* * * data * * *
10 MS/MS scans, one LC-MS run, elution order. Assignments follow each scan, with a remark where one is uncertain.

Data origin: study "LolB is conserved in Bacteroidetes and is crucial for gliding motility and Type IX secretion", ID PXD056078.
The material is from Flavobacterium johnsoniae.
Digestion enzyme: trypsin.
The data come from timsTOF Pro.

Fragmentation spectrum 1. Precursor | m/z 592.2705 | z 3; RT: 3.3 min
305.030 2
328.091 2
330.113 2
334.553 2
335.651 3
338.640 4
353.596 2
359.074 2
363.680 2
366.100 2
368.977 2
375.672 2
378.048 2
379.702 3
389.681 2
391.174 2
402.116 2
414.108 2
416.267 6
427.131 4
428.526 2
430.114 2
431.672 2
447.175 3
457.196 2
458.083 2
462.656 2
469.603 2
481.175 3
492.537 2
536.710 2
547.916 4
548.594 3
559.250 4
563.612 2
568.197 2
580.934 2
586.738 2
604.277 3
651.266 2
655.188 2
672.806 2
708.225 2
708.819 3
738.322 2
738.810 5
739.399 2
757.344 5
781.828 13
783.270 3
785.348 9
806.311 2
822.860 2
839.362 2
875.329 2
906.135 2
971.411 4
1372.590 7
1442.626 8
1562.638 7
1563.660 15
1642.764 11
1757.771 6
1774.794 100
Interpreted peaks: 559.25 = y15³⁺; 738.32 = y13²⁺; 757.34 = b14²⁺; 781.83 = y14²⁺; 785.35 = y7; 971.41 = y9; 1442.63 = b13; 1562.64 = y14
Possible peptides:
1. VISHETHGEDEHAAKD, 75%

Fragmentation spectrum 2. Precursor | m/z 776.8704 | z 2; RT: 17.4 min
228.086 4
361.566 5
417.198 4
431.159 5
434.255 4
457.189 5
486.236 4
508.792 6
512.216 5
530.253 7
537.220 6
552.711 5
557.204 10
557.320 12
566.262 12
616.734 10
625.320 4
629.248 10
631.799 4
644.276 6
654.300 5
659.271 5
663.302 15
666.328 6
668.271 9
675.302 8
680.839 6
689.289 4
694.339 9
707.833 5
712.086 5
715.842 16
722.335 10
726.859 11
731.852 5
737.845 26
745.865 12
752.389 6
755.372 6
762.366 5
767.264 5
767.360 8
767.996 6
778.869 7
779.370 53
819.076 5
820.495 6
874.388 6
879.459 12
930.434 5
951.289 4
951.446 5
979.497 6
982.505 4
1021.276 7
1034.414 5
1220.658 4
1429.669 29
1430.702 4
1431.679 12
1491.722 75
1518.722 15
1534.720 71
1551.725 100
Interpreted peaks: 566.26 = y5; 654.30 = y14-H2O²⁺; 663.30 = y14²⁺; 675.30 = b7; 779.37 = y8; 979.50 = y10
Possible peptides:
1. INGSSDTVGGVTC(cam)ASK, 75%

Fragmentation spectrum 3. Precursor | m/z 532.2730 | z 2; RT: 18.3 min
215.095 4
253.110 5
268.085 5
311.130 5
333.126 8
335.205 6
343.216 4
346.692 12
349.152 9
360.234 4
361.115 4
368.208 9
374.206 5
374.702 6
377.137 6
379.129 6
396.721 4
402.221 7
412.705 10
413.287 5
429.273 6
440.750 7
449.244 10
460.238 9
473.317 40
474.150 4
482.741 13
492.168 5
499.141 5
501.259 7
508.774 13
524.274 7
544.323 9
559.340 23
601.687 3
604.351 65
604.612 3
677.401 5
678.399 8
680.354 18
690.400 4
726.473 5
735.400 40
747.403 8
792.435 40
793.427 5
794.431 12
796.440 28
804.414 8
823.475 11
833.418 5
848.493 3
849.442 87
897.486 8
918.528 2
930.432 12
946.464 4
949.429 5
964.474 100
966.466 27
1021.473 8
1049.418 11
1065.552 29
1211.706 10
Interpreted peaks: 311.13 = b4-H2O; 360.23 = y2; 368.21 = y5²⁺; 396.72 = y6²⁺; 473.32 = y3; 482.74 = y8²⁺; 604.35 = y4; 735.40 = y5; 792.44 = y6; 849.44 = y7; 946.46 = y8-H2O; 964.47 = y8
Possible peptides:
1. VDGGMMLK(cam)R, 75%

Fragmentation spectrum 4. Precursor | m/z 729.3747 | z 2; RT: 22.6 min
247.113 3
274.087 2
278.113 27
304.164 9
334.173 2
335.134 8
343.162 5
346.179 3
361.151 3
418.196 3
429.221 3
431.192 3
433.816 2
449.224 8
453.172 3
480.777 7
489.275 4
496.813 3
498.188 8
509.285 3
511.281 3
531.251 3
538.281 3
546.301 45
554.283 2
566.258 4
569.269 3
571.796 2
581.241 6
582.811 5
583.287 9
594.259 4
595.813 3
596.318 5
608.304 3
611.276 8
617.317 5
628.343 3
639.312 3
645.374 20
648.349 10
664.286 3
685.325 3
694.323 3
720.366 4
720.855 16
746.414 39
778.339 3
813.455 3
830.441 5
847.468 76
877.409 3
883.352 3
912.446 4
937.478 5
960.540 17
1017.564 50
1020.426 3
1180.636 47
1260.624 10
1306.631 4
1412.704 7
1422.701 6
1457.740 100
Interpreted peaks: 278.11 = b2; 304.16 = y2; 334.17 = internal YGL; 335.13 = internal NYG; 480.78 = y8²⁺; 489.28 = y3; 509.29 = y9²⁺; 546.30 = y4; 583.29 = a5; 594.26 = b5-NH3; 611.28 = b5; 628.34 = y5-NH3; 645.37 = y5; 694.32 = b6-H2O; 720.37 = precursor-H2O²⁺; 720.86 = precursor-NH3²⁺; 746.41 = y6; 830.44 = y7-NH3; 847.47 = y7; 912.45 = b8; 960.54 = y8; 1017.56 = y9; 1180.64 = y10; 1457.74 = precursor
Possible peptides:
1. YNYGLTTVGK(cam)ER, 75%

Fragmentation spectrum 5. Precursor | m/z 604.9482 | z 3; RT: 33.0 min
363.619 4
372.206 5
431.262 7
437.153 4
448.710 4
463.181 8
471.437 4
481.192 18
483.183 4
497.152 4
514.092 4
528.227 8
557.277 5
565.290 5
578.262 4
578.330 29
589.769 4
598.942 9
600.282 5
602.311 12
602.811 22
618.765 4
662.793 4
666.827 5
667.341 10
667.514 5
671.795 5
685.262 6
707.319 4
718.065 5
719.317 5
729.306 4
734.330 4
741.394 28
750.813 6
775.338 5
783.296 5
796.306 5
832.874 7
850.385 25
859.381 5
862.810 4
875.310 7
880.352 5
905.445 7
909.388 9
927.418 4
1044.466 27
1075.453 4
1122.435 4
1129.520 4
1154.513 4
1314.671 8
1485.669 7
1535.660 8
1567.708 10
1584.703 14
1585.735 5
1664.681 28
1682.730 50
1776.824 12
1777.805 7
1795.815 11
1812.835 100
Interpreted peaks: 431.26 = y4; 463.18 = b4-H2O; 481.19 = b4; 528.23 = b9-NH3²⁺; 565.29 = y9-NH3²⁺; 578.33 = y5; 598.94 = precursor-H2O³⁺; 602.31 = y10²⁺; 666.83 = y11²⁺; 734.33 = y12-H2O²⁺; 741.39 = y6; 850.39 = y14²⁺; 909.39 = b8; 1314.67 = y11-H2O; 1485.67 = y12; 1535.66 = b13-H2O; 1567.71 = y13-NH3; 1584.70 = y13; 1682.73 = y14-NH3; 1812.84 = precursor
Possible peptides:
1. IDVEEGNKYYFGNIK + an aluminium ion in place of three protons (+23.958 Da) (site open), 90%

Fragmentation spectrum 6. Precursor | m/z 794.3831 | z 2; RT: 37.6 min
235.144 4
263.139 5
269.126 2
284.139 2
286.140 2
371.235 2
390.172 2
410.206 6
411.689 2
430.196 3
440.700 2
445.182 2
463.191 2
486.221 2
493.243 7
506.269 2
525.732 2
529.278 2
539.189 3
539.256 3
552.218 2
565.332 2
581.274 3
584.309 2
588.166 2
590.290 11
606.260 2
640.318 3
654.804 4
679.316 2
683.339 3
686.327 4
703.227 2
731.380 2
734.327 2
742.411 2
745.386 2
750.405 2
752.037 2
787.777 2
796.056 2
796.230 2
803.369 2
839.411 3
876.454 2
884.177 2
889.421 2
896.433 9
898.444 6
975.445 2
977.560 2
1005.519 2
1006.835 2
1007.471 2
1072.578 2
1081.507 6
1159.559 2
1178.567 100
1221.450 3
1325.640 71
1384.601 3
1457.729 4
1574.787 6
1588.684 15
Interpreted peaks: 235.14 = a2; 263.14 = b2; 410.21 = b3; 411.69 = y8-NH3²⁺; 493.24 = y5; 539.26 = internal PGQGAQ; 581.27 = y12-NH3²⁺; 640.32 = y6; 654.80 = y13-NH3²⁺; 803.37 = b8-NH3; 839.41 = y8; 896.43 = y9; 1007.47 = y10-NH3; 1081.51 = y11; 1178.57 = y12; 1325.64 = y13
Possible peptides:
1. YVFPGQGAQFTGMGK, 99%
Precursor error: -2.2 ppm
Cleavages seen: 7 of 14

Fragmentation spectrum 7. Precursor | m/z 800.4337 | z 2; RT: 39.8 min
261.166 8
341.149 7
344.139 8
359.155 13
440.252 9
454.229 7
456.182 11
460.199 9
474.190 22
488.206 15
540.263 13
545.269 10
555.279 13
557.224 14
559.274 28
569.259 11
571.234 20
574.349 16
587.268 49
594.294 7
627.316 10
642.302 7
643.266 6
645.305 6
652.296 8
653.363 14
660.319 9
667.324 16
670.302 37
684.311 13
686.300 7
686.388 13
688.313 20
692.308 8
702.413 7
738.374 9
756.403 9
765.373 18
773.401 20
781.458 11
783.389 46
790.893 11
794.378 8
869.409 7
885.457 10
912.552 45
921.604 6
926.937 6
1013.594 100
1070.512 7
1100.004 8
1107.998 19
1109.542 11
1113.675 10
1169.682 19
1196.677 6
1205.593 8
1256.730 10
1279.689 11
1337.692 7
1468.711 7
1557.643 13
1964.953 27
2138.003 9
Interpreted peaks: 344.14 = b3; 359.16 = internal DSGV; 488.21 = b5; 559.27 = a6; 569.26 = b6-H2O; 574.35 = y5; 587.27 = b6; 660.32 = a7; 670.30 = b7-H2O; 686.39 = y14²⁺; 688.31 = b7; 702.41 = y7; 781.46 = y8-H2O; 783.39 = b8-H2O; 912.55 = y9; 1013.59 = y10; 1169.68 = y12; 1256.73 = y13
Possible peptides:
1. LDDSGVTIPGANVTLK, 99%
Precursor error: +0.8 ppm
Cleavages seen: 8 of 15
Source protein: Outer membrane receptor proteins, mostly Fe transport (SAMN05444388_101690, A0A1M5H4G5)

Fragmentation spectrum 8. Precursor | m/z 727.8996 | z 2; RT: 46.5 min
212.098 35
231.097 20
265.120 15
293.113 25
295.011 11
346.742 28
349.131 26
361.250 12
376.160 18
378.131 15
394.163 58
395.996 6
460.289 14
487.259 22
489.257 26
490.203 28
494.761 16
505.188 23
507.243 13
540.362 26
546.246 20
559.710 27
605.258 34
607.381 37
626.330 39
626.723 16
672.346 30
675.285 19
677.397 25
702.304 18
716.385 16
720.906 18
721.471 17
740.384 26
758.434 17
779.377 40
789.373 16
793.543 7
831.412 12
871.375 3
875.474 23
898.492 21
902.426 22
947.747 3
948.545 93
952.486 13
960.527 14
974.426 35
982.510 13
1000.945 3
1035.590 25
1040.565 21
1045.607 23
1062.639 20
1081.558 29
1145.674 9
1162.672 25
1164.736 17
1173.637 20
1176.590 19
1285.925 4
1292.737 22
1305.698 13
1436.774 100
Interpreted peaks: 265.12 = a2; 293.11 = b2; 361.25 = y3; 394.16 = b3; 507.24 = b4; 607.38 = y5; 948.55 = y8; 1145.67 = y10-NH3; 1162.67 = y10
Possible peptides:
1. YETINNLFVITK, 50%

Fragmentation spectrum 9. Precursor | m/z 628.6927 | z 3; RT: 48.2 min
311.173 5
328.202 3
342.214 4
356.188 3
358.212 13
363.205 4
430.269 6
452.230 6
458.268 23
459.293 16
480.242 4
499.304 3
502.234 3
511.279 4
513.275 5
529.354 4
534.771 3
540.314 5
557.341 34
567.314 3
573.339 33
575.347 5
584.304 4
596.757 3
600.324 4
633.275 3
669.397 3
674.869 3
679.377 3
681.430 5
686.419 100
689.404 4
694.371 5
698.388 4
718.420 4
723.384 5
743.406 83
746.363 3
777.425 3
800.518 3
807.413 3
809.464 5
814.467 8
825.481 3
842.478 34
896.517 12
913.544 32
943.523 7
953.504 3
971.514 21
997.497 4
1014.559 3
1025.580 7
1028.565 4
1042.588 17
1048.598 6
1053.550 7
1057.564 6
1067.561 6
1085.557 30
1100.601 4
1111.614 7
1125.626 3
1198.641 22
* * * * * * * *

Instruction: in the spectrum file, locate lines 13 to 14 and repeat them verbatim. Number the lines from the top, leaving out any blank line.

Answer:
353.596 2
359.074 2